indeed there are many fine castles in Africa.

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The huns (or was it the Scythians?) use to cover a full grown hog's back with pine pitch and/or tar, set it on fire and release it toward the enemy (particularly the cavalry) the theory being that

the flaming pigs would disrupt the enemy horse... Unfortunately for the Huns/Scythians, When panicked pigs don't run in a straight line, and would not approach a mass of troops... Plus even if

they did all they served to do was to provide the enemy troops with a nice hot ham dinner....

Actually, the first people to do this were the Romans. In the 3rd century BC they tried out the idea of incendiary pigs as a way to scare the elephants in the army of Pyrrhus of Epirus (the guy whose victories were so expensive it resulted in the term Pyrrhic Victory). The plan didn't work because the Romans deployed the pigs facing a part of the Epirote army where there were no elephants.

However, the Greeks of the time heard about it, and it seems one or two states tried the same thing in the following years.

To my knowledge neither the Huns nor the Skythians tried this.

During medieval seiges, one tactic to get past a cities walls was to tunnel under them, set a fire and let the flames weaken the walls... Some cities would dig "counter tunnels' and release angry bears

on the enemy soldiers digging toward them...

So using animals in warfare is not as odd or rare as the article might indicate... (though I doubt "bombcats" would be all that effective...)

Other uses of animals I've read of:

- Around the 15th century BC there's a report of Canaanite king using a flock of mares in heat to distract the (presumably) stallions pulling the chariots of the Egyptian army.

- The Greek historian Xenophon claimed that the Persian King Cyrus was so worried about the reputation of the cavalry of Lydia that in one battle he got some of his cavalrymen to ride baggage camels instead of horses. Clever fellow that he was, the Lydian King Croesus (with a lot of gold, as in "as rich as Croesus") ordered his own cavalrymen to dismount and fight on foot.

- There are a couple of vague claims that an Assyrian army (9th century BC I think) and an Arab army (7th century AD) both used camels wearing disguises to make them look like elephants.

- There's a Mayan legend about a hero fighting off enemies by throwing hornet's nests at them. As wargame rules writer Phil Barker describes it, "projecting an early multiple homing sub-missile warhead". Also used by the hero in the movie "Apocalypto".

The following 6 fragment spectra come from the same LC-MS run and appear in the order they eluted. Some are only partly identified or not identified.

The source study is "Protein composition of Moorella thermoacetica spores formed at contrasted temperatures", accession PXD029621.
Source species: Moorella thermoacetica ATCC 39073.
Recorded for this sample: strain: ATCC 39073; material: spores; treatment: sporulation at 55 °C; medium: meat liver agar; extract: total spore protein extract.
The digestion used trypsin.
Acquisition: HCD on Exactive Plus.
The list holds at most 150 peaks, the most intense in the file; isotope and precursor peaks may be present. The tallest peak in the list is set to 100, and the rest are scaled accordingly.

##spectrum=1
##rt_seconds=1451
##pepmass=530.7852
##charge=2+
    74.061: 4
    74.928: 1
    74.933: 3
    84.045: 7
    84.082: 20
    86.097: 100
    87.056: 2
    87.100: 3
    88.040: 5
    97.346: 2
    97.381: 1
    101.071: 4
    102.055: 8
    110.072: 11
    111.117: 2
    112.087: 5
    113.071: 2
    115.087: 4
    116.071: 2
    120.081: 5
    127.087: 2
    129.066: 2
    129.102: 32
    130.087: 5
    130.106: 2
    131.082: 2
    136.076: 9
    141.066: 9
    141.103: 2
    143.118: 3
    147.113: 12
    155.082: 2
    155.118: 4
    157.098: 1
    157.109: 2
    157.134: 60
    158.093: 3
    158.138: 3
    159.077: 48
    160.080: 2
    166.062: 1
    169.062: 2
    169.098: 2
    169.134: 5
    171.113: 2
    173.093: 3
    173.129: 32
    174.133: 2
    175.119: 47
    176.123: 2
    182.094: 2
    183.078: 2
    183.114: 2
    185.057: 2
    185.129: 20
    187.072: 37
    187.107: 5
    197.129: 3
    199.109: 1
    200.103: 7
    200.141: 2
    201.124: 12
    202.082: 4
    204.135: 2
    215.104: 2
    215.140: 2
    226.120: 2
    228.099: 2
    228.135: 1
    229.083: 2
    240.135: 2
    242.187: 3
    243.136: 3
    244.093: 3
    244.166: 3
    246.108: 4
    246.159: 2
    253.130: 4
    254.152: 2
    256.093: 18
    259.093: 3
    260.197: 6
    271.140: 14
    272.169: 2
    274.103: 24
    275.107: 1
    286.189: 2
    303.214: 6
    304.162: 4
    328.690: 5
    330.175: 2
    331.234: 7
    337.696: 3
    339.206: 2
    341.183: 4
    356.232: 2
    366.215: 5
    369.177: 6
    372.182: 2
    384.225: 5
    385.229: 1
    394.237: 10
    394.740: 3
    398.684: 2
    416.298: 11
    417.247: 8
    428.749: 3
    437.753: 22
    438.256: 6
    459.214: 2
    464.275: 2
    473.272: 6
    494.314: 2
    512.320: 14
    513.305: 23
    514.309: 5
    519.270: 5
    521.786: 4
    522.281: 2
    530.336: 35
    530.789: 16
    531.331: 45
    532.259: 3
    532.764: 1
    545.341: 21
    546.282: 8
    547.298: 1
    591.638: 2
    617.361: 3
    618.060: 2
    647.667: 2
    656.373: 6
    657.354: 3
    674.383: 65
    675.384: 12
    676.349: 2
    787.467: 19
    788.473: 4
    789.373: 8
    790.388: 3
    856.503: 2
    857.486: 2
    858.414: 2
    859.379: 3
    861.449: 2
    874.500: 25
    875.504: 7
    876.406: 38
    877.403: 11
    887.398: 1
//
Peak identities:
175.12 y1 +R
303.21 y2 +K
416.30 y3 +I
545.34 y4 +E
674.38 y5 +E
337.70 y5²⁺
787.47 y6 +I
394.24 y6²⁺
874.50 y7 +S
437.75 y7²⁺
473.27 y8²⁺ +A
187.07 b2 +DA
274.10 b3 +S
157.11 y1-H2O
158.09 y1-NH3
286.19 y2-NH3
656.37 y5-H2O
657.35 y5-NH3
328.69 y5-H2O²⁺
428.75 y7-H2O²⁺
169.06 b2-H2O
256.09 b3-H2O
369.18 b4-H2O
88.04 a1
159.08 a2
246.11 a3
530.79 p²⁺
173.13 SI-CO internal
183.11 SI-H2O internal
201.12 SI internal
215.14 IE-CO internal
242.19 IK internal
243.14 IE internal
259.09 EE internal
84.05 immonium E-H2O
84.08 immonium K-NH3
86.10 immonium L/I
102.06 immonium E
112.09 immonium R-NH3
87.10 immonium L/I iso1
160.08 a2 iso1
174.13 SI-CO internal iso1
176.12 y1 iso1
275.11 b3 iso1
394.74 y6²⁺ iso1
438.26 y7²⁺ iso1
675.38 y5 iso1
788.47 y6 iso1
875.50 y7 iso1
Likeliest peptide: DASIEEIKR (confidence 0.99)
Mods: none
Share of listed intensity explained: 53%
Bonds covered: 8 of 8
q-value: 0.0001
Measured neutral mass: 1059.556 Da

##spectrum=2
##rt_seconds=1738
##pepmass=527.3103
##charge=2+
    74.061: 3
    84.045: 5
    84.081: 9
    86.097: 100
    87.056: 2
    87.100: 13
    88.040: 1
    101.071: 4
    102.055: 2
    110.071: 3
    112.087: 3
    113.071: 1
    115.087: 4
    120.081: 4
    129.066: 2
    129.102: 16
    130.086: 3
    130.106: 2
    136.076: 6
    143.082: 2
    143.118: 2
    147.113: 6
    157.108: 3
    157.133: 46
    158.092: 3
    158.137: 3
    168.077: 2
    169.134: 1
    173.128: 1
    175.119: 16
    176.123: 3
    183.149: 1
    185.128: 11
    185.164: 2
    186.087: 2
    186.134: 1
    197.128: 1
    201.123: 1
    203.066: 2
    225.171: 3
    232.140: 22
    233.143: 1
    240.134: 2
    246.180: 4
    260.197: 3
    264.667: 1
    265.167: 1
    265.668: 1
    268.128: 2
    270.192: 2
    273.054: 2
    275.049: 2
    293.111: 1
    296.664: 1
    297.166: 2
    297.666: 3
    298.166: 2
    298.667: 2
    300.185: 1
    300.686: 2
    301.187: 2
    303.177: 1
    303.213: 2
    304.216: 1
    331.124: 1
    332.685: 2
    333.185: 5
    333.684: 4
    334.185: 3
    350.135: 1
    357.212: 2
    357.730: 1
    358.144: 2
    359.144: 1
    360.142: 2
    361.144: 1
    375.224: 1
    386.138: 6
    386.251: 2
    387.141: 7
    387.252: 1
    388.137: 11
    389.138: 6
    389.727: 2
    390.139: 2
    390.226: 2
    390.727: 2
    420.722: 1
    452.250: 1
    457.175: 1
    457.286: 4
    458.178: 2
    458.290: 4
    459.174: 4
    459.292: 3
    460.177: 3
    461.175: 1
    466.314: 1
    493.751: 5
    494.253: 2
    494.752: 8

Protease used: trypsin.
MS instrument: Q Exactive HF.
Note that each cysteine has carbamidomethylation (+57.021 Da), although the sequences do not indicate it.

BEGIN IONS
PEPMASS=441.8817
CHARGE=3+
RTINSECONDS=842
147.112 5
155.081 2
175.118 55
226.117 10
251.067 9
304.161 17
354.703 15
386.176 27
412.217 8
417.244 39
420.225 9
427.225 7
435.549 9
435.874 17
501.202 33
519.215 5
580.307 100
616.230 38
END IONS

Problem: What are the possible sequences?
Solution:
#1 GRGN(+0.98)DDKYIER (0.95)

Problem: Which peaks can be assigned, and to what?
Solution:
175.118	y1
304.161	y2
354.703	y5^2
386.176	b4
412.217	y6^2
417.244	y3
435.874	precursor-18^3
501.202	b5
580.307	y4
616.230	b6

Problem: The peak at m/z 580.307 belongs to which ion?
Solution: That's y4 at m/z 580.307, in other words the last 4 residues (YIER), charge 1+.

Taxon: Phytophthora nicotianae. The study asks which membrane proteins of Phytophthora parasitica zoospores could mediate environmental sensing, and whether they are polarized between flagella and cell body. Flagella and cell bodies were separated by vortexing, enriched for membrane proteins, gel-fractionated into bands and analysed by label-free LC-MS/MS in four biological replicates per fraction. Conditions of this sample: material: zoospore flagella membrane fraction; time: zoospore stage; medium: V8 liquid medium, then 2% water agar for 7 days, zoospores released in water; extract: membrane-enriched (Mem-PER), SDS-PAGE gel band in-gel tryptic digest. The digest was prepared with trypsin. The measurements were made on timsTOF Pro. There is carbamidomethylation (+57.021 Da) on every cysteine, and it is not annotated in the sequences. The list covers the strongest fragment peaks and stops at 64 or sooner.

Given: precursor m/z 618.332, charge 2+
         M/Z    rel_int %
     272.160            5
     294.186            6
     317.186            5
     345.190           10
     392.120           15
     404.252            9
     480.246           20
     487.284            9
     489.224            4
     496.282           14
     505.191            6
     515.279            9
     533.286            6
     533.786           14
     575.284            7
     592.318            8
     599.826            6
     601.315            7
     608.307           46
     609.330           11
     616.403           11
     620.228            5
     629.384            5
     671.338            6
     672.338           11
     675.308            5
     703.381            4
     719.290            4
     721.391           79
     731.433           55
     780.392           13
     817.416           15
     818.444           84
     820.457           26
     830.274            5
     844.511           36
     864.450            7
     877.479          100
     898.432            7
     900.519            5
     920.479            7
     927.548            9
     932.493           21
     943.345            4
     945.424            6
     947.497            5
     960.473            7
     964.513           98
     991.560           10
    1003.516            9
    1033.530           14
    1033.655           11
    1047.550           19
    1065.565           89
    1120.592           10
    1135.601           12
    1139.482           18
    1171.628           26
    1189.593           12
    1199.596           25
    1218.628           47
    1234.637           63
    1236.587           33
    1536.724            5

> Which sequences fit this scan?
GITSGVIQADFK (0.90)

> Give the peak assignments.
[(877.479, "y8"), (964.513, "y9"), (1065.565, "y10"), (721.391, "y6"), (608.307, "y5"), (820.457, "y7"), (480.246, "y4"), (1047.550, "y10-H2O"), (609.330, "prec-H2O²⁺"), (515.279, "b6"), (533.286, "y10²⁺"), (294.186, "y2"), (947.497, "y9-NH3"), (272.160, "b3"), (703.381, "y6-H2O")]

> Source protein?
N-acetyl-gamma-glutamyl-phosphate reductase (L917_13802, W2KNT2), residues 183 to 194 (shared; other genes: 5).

- The Moors of North Africa used kneeling camels as a barrier to protect their infantry from cavalry attacks.

- The Hsien-Pi, nomads from Central Asia, are reported on one occasion to have had women riding oxen and dragging branches on the ground behind them to give the appearance of the arrival of reinforcements.

- Many generals have tried to disrupt enemy armies by driving herds of stampeding animals at them - cattle, wild camels, even wild elephants.

- The Ming Chinese of the 14th-17th century occasionally used "thunder-bomb oxen" - animals with barrels of gunpowder tied to their back and driven at the enemy. Success appears to have been rare. They were also among those who used herds of stampeding cattle.

- I remember reading somewhere that sieges might involve the dropping or hurling of baskets of venomous snakes.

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I recall reading somewhere once that they used to ties burning things to the tales of cats and send them out in a town or field in order to burn it down. They didn't have the ASPCA or PETA back then.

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Why not just use the fire arrow and be done with the whole process of rounding up native kitties and such? I think the monk must have been deep into the sacramental wine that day.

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Why not just use the fire arrow and be done with the whole process of rounding up native kitties and such? I think the monk must have been deep into the sacramental wine that day.

Or he had been scratched by a cat that week.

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Then Freya could fly!